Spain’s Socialist government has approved the re-introduction of a tax on the country’s wealthiest as part of efforts to tackle its budget deficit. The government had scrapped a previous wealth tax in 2008.
AP - Spain’s debt-laden Socialist government voted Friday to reintroduce a wealth tax it had suspended just three years ago, arguing now that it is only fair for richer people to chip in more in times of crisis. The Cabinet approved the new tax in a decree and it will go to Parliament next week.
The legislature dissolves later this month ahead of Nov. 20 general elections that will be dominated by an economy saddled with a 21 percent jobless rate, anemic growth after nearly two years of recession and debt woes which periodically prompt worries Spain might be the next euro zone country to need a bailout.
The new wealth tax - a levy on a person’s net worth - tweaks the old one so only the wealthiest Spaniards will pay. Critics insist however that Spain’s truly super-wealthy have their fortunes tucked away in special investment funds that are taxed rather gently.
The new wealth tax will be in effect just for 2011 and 2012, and will only tax people’s net worth above €700,000 ($963,000). That’s about seven times the earlier threshold. The government says only about 160,000 people will be affected.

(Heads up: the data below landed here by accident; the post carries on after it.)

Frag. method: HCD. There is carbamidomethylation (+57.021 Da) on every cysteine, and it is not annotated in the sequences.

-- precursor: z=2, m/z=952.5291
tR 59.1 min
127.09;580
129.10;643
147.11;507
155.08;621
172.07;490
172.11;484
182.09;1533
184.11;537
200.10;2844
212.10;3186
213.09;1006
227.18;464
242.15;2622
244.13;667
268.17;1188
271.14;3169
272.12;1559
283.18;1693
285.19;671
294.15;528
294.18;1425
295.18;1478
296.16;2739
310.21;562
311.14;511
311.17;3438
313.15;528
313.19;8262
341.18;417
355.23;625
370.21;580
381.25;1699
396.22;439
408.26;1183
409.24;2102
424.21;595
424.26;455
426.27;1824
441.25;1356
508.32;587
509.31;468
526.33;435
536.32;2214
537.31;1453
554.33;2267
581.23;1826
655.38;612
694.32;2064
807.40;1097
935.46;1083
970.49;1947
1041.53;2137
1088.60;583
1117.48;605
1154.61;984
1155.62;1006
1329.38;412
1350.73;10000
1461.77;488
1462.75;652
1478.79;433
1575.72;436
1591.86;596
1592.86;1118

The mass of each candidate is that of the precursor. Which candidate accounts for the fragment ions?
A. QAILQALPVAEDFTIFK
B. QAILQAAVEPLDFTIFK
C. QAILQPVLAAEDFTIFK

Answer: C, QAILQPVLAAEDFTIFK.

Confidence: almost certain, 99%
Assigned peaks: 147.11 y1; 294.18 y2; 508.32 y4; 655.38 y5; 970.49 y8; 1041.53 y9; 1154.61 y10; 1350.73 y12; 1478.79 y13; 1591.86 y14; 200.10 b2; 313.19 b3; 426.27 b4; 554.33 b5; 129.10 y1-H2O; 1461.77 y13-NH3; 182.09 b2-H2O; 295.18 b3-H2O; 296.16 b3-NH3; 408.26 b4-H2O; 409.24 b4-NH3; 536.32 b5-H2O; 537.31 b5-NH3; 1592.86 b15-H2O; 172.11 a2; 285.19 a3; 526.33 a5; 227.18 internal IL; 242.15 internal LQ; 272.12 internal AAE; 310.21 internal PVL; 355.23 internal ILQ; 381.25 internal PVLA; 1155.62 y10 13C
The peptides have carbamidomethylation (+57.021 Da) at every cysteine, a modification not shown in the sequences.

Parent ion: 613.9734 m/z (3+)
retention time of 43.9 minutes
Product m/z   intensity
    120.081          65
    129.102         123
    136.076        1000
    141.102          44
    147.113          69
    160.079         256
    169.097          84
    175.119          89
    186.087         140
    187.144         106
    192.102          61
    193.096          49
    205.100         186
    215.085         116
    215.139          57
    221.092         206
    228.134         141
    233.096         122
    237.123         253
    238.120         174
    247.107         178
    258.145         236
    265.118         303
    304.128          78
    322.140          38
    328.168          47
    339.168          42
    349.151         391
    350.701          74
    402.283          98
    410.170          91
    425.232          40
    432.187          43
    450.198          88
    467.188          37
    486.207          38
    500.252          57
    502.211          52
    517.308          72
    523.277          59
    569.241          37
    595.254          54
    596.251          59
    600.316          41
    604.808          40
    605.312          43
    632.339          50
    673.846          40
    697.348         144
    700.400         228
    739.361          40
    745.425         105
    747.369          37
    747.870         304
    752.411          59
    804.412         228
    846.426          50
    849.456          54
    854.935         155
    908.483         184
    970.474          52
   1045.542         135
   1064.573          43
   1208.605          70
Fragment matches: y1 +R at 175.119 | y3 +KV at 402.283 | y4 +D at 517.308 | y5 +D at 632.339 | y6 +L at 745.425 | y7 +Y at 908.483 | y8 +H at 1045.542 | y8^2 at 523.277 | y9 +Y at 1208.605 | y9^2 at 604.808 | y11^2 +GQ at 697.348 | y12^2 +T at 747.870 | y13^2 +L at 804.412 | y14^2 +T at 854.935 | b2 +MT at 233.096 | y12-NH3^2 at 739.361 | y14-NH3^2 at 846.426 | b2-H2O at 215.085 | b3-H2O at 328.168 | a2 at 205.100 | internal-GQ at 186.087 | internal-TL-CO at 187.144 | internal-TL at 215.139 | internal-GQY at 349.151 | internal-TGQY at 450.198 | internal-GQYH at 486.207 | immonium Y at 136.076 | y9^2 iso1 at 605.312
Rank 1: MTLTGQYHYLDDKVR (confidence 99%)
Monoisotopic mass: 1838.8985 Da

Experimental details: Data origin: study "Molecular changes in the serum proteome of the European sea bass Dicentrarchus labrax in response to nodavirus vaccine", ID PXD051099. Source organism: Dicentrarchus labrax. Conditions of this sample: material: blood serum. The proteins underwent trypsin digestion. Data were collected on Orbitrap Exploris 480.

The average yearly salary in Spain is about €20,000 ($27,520). “There are millions of Spaniards who would be delighted to have to pay this tax,” government spokesman Jose Blanco said after Friday’s Cabinet meeting. “This is a decisive moment for many Spaniards. Lots of people are looking for work. Lots of families are struggling.” He added: “It is only fair to spread the burden of the crisis.”
Opposition parties have criticized the idea of reinstating the tax, arguing among other things it is a desperate bid by the government to appease leftist voters angry over austerity measures such as cuts in civil servant salaries, an extension of the retirement age and business-friendly labor market reforms.
Soraya Saenz de Santamaria, spokeswoman for the opposition center-right Popular Party, which is heavily favored to win the election, said Prime Minister Jose Luis Rodriguez Zapatero and his party are engaging in “political improvisation to keep their people happy.” Zapatero suspended the wealth tax in 2008 on grounds it hurt the middle-class disproportionately and in effect penalized people who saved their money, just as the global economic crisis was starting to bite deep in Spain.
Now the argument is to spread the pain of the crisis to the wealthier classes and bring in an extra €1.1 billion a year in badly needed revenue.
Date created : 2011-09-16